April 29, 2012
In the Wind
Posted in A Bigger Picture tagged Charities Commission, Civil Society, community and voluntary sector, community-led development, Philanthrocapitalism, Qualitative outcomes, social capital, social entrepreneur, social innovation, Social Investment at 9:44 pm by Sue Hine
I’ve been to a few meetings lately, listened to presentations and viewed the power point slides. They were not meetings about volunteering or volunteer management, but the information and ideas sure made me sit up and take notice.
Here is my take on some of the straws in the wind that have come my way.
- Demographic trends indicate a shrinking working-age population
We’ve heard about the dramatic increase of older populations for decades. On the flip side is a decline in people of working age, which will give us the benefit of lower unemployment. We are going to get ZPG without even trying. The bad news is a big revenue problem for government and a rise in resource demands. All this, on top of a national economy struggling to recover from the impact of the Global Financial Crisis (GFC).
NGOs, already struggling to maintain their funding base, will be under pressure to do more with less. In rural areas where population change will be greater community organisations will face shrinking resources, of both funding and volunteers. There are serious implications for national organisations providing outreach services in provincial areas. On the other hand there could be opportunities to work more closely with local government, to develop partnerships with other organisations and subsequent economies of scale.
- Collaboration, Participation, Innovation
These words are the catch-cry for change in the community sector, the drivers for action. Proposed changes in both central and local government offer an opportunity for community organisations to articulate a new view, to occupy a new space and to develop new coalitions. Yes!
Can we do it?
- Collaboration is the buzzword of the month
There are plenty of models to follow: community development partnerships, through community engagement, the effective use of social capital and linked with social enterprise. None of these words are new, but they gain increased currency in a time of sector uncertainty. What is new is the trend towards alliances with the business sector and philanthropic trusts. But I worry about collaboration, and whether it is another word for the public and private sectors to take control while proffering the hand of partnership.
- “A new phase of capitalism, where new ways of creating wealth are identified”
In all the talk of Social Investment and Social Impact and Outcomes it is difficult to see who benefits. Governments can transfer risks to the community sector. Social investment from the private sector could lead to creaming off the best of NFPs and ignoring others, thus creating new forms of underclass. It also leads to the Marketisation of Charities. That sounds more like a death knell for the sector’s capacity for innovation. When organisations become risk-aversive it is too easy to curtail services in areas where outcomes and impacts are less impressive. The spectre of ‘deserving’ and ‘undeserving’ poor is resurrected, specially when funding gets tagged to results.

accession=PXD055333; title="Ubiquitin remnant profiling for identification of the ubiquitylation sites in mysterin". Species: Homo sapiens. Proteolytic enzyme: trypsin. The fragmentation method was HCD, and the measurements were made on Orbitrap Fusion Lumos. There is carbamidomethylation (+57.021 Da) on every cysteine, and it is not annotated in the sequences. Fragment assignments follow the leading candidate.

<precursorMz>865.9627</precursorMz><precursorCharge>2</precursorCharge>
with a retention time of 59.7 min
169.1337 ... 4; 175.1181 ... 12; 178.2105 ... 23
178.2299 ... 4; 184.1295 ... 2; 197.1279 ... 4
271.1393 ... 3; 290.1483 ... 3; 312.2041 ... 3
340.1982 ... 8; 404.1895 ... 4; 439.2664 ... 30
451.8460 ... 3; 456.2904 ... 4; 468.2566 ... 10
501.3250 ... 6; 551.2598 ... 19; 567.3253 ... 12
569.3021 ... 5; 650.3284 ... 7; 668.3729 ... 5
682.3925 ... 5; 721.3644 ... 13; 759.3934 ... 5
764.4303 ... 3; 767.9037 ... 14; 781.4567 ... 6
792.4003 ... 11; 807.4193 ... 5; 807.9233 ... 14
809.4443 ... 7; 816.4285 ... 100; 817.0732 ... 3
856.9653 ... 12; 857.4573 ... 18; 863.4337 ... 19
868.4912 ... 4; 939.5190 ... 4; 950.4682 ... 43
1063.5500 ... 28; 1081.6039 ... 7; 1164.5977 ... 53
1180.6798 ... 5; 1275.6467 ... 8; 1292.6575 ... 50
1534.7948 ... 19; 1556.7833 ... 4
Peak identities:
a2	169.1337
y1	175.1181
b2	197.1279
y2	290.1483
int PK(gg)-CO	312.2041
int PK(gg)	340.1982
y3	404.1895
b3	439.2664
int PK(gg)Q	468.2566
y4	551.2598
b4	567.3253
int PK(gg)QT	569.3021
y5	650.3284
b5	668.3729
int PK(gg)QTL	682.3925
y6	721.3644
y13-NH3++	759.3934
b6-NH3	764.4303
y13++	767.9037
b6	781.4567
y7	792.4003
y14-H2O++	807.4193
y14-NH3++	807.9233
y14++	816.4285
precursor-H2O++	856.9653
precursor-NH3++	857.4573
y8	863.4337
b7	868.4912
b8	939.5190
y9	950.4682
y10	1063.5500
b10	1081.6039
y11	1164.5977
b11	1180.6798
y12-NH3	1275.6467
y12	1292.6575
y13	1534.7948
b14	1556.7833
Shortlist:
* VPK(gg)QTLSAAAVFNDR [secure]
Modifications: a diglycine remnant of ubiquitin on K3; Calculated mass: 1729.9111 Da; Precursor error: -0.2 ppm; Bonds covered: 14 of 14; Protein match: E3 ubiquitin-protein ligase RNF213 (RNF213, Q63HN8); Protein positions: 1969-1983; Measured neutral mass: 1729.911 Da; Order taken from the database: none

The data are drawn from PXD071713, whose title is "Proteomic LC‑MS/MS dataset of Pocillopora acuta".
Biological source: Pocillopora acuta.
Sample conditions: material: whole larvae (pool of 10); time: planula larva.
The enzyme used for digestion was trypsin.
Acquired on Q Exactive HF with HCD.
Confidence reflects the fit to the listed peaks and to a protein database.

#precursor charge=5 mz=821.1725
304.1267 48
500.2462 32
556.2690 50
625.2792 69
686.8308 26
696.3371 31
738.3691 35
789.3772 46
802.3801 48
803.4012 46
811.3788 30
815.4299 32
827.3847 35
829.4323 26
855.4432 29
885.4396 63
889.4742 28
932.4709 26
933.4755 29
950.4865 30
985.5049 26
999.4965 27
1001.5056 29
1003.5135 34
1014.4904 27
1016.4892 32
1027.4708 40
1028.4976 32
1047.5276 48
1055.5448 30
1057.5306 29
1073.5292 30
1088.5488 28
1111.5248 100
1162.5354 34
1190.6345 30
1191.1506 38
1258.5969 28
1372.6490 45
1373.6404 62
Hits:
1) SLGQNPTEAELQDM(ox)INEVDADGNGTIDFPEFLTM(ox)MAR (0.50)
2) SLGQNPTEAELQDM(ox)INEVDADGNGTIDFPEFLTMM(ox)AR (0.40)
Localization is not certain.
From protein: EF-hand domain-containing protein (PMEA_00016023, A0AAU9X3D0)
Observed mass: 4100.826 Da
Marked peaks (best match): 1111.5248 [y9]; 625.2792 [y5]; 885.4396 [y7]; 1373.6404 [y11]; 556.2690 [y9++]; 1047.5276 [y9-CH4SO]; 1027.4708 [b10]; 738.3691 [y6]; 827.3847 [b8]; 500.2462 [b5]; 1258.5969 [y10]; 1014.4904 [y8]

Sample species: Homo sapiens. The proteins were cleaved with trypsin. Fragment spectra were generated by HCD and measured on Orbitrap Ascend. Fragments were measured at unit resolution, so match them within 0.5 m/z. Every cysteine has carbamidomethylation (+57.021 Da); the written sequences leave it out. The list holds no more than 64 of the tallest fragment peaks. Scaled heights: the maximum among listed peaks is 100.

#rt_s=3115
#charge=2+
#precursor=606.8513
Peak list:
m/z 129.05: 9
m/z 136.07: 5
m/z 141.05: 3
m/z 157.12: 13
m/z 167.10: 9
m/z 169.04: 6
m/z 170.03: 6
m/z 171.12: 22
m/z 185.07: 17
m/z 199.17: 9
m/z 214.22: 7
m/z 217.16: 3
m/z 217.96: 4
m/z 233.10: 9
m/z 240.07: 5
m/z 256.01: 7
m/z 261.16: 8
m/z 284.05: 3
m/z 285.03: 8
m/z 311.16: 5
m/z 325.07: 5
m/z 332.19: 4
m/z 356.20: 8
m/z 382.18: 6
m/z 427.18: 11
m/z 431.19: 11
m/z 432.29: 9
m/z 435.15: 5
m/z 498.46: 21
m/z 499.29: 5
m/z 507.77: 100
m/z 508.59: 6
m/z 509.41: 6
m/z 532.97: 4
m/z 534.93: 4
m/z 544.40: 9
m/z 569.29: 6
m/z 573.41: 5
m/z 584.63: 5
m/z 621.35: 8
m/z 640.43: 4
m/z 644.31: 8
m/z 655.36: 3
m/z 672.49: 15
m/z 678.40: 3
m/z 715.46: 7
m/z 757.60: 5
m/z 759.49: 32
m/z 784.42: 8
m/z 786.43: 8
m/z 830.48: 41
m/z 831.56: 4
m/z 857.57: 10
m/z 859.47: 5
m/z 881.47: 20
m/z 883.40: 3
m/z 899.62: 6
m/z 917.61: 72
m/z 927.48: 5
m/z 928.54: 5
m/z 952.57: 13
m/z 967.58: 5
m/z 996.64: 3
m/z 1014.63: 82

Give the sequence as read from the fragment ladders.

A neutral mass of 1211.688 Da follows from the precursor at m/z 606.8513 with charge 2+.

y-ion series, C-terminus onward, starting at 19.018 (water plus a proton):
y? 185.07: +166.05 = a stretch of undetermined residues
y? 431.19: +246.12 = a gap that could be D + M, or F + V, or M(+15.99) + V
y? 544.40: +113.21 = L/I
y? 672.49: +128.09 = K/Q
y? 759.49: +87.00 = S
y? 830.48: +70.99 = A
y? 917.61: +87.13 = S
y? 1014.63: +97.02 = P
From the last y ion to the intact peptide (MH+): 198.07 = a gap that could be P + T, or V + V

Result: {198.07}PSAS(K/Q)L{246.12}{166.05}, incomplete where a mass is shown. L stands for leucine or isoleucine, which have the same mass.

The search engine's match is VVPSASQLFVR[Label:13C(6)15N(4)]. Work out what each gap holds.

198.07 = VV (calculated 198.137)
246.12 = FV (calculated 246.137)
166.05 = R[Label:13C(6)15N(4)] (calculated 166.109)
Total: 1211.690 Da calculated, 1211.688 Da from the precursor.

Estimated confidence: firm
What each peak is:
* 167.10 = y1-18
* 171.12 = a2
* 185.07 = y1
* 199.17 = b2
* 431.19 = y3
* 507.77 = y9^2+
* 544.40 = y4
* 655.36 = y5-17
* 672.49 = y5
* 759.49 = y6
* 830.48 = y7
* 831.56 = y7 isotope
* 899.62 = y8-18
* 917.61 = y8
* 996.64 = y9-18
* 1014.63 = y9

- “The community sector is not considered a peer of Government”
Too true, I sigh, and has been so for decades, despite terminology like Third Sector and concepts of Civil Society. Volunteers and their organisations might enjoy praise and platitudes of appreciation, but never do they get to be equals at negotiating tables.
So I am disappointed the recent report on public services makes never a mention of relations with NGOs, NFPs or the community sector. It is like these organisations do not exist.
Well, it is proclaimed, the Government and the community sector need to get to know each other better. They need to build mutual trust and understanding, not stand-off bargaining. They need to reduce the power imbalance, get a pay-off for both funders and recipients (not to mention the beneficiaries). I wish.
Yes, I know the NFP sector is complex. We struggle to establish a common definition and language, and to determine the essence of the sector. Yet the diversity of communities and organisations means a single voice and a unifying philosophy is unrealistic.
Yes, there is room for collaboration where there are shared interests. Yes, we need to break down the silos and patch protection. And Yes, we have been in the business of change for generations. Except this time it seems like the change is being done to us, and not in the spirit of community development.
To gain a stake in the future it we need to stake a claim, on our terms, for the territory of our communities and their missions.